· An employer shall provide paid sick days upon the oral or written request of an employee for themselves or a family member for the diagnosis, care or treatment of an existing health condition or preventive care, or specified purposes for an employee who is a victim of domestic violence, sexual assault, or stalking.

· An employer may limit the use of paid sick days to 24 hours or three days in each year of employment.

MY NOTE: For a sub to be eligible, you must already have a job that you MUST CANCEL due to illness. You can't claim sick leave if you didn't have any work lined up for that day. Your sick leave allotment should be indicated on your pay check stub. If you don't see any sick leave hours indicated and you believe you should be eligible, talk to your district Payroll office.

As for payment for training, I used to sub for a district that requires subs to take an online "Mandated Reporter" training and test every year. Without pay. It's the only district I've seen that requires subs to do that training...maybe due to the pay issue. I agree that subs should be paid for any mandatory training. But again, it's an issue that needs to be raised by those impacted: the subs.

I agree that it's important to speak up when you feel your employee rights are being denied or violated. The erosion has been going on for a long time. Only workers themselves can smell the smoke, get out of the "boiling pot," and work to improve conditions for themselves.

dietcoke99 12-02-2018 08:47 AM

In looking up info on the new California law about sick leave pay for subs (I hadn't ever heard anything about it), I came across this "calculator" that calculates how much it costs the district for implementing the new law.

This article was an AESOP ("frontline management systems") article, and not a district article, if that makes any difference (?), but I thought that some might be interested.

The calculator is using the "front-line pay system," where the district pays each sub for 3 days sick leave/year, no matter how much he/she works, because it is easier for the district to just do this instead of calculating time accrued/used/whatever for each sub as they go throughout the year.

I'm wondering if this would cause districts to hire fewer subs, and therefore give the rest of us more work (?).

I know around here if you have a degree and are breathing, you will pretty much be hired as a sub.

I don't know about this "calculator" because, unless I did it wrong, it says that it costs the district $372/year to IMPLEMENT my front-line sub sick leave pay - sounds ridiculously high to me. Maybe I'm doing it wrong.

SubMan 12-02-2018 06:21 AM

I’m in Pennsylvania and I find a great deal of variety in the way subs are treated even within the same district.

All districts and sub services consider it our (and not theirs) responsibility to keep up with mandated training. Here we have act 48 training that requires 6 graduate level credits every 5 years in order to keep your certification up to date. This is expensive for a substitute to accomplish. I recently approached a building principal about technology training for substitutes after I helped another sub set up the tech in the classroom. I offered to teach a class over the summer. I’ve heard nothing back on this.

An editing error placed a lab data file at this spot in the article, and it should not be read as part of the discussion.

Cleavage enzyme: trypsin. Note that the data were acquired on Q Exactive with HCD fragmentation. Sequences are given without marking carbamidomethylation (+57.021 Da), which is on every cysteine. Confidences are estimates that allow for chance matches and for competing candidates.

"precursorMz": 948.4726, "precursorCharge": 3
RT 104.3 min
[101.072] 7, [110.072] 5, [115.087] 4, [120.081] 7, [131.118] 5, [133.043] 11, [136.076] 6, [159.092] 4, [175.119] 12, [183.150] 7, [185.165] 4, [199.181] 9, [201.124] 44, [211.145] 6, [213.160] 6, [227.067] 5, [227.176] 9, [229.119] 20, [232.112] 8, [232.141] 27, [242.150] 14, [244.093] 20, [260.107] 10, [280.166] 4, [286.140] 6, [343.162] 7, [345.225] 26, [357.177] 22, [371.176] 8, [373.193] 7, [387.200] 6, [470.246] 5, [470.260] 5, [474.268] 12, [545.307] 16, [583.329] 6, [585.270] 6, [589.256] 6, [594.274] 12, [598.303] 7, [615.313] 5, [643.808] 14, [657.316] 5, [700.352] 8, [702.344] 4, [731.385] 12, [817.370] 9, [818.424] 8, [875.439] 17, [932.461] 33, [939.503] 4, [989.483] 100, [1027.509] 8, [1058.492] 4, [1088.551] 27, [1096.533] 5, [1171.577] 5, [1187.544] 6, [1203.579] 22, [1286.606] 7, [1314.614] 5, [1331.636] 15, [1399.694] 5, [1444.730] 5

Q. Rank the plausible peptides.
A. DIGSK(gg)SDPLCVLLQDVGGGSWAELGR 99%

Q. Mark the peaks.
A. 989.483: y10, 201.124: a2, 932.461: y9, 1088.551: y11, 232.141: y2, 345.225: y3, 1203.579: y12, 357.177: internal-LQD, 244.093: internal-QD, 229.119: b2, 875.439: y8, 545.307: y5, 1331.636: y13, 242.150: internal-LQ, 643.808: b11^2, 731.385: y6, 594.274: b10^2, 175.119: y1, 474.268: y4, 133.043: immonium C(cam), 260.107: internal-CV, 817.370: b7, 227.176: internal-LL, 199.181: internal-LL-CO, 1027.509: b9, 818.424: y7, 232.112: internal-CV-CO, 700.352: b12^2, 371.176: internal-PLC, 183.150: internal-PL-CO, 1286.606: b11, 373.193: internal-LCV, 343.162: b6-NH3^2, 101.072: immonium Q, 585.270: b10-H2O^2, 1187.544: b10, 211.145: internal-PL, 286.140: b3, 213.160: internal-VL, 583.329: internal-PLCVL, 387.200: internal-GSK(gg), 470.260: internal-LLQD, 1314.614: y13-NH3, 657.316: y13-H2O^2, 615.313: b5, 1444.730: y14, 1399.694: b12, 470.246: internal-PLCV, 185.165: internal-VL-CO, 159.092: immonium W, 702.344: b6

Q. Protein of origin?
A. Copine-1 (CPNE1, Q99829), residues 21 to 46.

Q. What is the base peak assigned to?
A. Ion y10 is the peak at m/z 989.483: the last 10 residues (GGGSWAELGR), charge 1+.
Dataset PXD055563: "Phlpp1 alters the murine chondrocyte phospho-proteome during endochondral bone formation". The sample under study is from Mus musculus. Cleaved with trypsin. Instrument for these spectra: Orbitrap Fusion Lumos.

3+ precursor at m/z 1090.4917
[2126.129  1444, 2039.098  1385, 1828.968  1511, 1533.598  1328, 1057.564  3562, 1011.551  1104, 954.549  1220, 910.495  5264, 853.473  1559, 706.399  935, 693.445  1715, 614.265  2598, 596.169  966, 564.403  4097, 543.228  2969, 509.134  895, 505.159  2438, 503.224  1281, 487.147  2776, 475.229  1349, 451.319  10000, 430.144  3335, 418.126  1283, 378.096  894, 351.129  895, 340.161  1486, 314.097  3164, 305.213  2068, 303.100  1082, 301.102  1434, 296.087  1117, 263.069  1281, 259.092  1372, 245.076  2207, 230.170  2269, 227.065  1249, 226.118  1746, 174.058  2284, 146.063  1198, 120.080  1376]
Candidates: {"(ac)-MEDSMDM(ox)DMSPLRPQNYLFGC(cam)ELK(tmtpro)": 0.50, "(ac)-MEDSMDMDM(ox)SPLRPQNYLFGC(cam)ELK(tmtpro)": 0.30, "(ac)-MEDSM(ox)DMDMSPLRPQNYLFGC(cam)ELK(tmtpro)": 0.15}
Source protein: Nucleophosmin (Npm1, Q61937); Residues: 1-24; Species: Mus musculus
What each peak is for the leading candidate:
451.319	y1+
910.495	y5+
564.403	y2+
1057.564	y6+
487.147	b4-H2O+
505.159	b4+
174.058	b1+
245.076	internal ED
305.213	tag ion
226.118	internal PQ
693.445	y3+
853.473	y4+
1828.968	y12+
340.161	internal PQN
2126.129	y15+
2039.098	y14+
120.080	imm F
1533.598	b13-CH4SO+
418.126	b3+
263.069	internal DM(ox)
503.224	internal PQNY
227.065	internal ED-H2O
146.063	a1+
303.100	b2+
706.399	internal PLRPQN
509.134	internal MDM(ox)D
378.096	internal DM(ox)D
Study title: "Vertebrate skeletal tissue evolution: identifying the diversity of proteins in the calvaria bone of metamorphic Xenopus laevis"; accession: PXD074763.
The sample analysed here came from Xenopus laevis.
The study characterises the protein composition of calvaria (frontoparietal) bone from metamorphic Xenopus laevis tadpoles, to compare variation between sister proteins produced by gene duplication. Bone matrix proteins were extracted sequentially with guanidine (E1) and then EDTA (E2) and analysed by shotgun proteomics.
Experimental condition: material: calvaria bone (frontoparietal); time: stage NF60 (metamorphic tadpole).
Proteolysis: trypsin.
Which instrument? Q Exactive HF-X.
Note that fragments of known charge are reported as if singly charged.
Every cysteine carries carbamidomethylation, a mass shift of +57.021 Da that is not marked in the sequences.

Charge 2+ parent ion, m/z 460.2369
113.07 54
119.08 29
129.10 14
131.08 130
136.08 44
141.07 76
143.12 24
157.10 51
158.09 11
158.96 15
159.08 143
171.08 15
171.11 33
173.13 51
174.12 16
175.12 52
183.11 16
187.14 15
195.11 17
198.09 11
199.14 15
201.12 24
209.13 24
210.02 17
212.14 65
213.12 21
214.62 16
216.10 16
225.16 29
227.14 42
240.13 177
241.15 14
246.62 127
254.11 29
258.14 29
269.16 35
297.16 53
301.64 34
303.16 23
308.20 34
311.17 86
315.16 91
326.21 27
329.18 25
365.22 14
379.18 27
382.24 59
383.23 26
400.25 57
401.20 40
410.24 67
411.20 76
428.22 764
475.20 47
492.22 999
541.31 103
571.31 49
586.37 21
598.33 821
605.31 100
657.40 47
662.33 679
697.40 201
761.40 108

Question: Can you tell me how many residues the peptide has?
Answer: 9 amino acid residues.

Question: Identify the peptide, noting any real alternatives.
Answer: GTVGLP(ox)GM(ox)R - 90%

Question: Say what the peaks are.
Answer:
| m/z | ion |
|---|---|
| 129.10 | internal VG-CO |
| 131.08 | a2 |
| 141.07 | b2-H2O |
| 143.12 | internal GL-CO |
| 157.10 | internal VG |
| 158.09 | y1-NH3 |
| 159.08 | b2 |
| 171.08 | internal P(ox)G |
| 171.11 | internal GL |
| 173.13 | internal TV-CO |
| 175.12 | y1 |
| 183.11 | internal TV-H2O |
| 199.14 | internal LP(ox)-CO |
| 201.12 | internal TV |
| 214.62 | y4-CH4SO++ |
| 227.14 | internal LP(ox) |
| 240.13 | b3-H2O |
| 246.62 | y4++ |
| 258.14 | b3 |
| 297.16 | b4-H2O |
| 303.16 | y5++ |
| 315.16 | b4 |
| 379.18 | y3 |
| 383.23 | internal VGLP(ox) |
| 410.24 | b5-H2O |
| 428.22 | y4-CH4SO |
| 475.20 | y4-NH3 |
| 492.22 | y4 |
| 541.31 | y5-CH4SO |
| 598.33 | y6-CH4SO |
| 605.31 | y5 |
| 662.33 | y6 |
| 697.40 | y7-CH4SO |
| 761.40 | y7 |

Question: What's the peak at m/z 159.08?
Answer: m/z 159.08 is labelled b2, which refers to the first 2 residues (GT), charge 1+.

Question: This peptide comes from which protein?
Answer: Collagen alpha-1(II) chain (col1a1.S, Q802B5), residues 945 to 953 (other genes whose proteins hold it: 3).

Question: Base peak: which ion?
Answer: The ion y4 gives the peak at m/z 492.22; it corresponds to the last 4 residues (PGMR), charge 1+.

I found Kelly services to be of the my way or the highway mindset (I no longer sub for them). Another sub service (local hr agency who sees money to be made) is complete confusion when dealing with. Be prepared to explain why you are calling (pay issues) at least 6 times before you are connected to someone who can help. The best to deal with are the districts that handle their own subs. I’ve actually written letters to school boards praising employees who have helped me.

OneGreatSub 12-01-2018 08:18 PM

to any emoloyment-related training that an employee is required to take after being hired. This fall I was required to take mandatory sexual harassment training which involved watchng 3 hours worth of videos and responding to questions about same. Federal law and California law state that if such training is mandatory, it must be paid. The district I work for has so far refused to pay subs for this training, and I may eventually be forced to file a complaint with the state labor board for unpaid wages. It's a small amount, but I'm pursuing it on principle. I'm tired of being taken advantage of.

As for the incident you've described with the student who became physical with you over a cell phone, the school you were at was negligent in not advising you the proper course of action to take in the event of an emergency. I personally would never set foot in that school again since they demonstrated so litte regard for your well being. However, if you must, you must. But, I would definitely talk to the sub coordinator about the incident and ask that person to contact the school in question with a request that all subs be provided with clear instructions regarding classroom altercations. No student should get away with laying a hand on a teacher under any circumstances. Completely unacceptable. I no longer sub in high school since the day a big senior football player type decided to lay down on the floor during history class and refused to get up while others egged him on. Life's too short to put up with thst kind of crap.